Studies have found that 90 percent of women suffer at least one symptom of premenstrual syndrome (PMS), yet the exact causes and treatments are still a mystery. By.
In 1931, a condition called “premenstrual tension” was described for the first time in a scientific study by gynecologist Robert Frank. His advice for women with severe cases of premenstrual tension? Radiate the ovaries, or completely remove them. Fast forward 80 years and the treatment of premenstrual syndrome hasn’t progressed far from this drastic approach. Yes, as a last resort, women with extreme PMS still opt to have their ovaries taken out. If removing an entire organ sounds archaic, it is, but there’s a reason why this still happens in the 21st century.
For decades, PMS, its causes, and the question whether it is actually a medical condition have been shrouded in mystery. PMS is a complicated health problem as symptoms and severity differ in every woman and, even in individuals, often vary from month to month. This makes it difficult to study and has led to a vicious cycle developing in PMS research – scientists don’t understand what causes PMS, meaning there is little scientific research into it, and, in turn, less funding for new studies.
What’s known is that PMS has to do with hormone changes during the luteal phase of the menstrual cycle. Chemical changes in the brain – a reduction of serotonin triggered by these hormone change – may also play a role in PMS. So may lifestyle factors like stress and diet. Others may have a genetic predisposition to PMS, psychologist Carolyn Janda says.
To put how little research has been done into PMS into context, a search of titles and abstracts on ResearchGate found there are over five times more studies into erectile dysfunction than into premenstrual syndrome. That’s despite the fact that approximately 19 percent of men experience erectile dysfunction over the course of their lifetime, while over 90 percent of women report some symptoms of PMS.
Over 40% of women who have PMS do not respond to treatments currently available
Defining the symptoms is where the problem of researching PMS starts. Researchers still don’t agree on what the symptoms of PMS are – over 150 are commonly listed, from the predictable bloating and mood swings, to headaches, sleep disorders, and even clumsiness.
This lack of consensus means women are often unsure which symptoms they can actually attribute to their period, and which are unrelated. This also makes treatment – let alone finding a cure apart from hysterectomy – difficult. Treatment currently includes taking a class of antidepressants, selective serotonin reuptake inhibitors, to easy emotional imbalances. Hormonal contraception is commonly used too. There’s also evidence that certain alternative treatments help alleviate symptoms, including chasteberry. However, over 40% of women who have PMS do not respond to treatments currently available, and five percent have premenstrual dysphoric disorder (PMDD), a condition so severe that 15 percent of sufferers attempt suicide at some point in their lives.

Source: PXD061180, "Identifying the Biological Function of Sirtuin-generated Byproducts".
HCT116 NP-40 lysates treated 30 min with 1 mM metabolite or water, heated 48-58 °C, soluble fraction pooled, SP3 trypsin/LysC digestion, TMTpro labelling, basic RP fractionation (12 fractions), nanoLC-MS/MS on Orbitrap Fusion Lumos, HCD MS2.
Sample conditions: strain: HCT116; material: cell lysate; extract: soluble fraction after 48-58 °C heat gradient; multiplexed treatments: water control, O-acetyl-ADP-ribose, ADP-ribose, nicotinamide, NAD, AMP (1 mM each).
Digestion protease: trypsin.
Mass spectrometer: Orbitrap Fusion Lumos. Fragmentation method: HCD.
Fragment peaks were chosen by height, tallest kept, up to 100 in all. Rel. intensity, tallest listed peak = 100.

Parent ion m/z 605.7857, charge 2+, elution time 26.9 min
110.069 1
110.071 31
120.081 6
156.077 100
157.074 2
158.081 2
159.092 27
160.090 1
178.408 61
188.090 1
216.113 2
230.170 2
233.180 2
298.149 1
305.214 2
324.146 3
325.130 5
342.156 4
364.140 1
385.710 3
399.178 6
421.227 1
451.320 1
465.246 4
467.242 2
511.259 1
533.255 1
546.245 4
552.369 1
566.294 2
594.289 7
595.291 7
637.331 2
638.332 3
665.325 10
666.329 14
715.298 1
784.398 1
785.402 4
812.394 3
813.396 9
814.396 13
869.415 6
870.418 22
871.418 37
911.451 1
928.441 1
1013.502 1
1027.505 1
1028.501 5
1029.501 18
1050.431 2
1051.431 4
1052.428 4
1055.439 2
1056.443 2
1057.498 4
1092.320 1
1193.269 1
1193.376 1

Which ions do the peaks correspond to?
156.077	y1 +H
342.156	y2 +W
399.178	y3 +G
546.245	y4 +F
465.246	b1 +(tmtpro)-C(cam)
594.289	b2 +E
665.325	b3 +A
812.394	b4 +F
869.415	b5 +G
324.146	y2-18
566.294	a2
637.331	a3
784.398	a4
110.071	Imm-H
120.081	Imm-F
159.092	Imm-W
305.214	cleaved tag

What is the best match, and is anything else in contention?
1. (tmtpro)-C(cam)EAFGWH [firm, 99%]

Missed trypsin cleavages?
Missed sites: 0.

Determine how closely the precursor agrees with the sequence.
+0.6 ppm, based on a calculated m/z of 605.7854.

“When I experience intense bouts of PMS that include a combination of lethargy, irritability, difficulty concentrating, mood swings, anxiety or crying spells, seemingly simple things like getting out of bed or talking to more than one person at a time can feel like a feat,” said one woman. Symptoms like hers have tragically been confused with, and diagnosed as bipolar disorder.
“I suspect that this is a fancy way of saying it’s really just in a woman’s head”
According to PMS researchers, patient stories like these are unlikely to change until the science gets taken more seriously and receives more funding from institutions. Kathleen Lustyk, a psychologist from the University of Washington, has had grant reviews rejected on the grounds that PMS does not actually exist. Her reviewers suggested it was “merely a product of our society or culture that has painted a natural process in a negative light and that, given its monthly predictability, leads to suffering through anticipation.” “I suspect that this is a fancy way of saying it’s really just in a woman’s head,” Lustyk said. That’s despite the fact that PMS can affect women’s lives far longer than a couple of days per month – for example, symptoms of anger or anxiety can wreak havoc on relationships for years to come.
However, investment in research isn’t the only key to improving what we know about PMS. Researchers struggle to compare results across studies. The International Society for Premenstrual Disorders, a group of researchers and medical professionals working on women’s health, recently released a consensus to standardize the diagnosis and management of PMS. They recommend women keep a diary recording symptoms for at least two months. Period tracking apps like Clue could help to do this. Women use the app to record how their bodies change over the course of their menstrual cycle, including physical and mental symptoms. This information, the company says, is already attracting a lot of interest from medical professionals.
Together, eight decades after Robert Frank first described PMS, researchers, doctors and patients are getting behind this monthly medical mystery of the female body. They’re finding ways to study the syndrome, hoping to break through the vicious circle of ignorance and lacking funds. And who knows, maybe, written in the pages of a journal, or pulled from the data of an app, there’s a gentler cure to be found, too.
If you’d like to read more about PMS and the research around it, visit the ResearchGate website.
Image credit: UC Irvine.
This article was originally written for and published by ResearchGate.